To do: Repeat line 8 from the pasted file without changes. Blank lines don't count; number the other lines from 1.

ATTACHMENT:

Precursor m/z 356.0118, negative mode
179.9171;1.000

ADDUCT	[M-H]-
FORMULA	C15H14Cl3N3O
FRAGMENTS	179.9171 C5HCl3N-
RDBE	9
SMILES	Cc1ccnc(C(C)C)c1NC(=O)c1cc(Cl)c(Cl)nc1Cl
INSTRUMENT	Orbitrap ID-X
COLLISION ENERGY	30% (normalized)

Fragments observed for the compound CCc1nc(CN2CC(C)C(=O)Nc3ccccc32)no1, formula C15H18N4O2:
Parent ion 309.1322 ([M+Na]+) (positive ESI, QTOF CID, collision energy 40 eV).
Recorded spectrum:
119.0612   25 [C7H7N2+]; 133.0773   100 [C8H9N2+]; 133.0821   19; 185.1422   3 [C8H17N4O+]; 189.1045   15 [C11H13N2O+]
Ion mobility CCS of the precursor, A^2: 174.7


INSTRUMENT	Orbitrap ID-X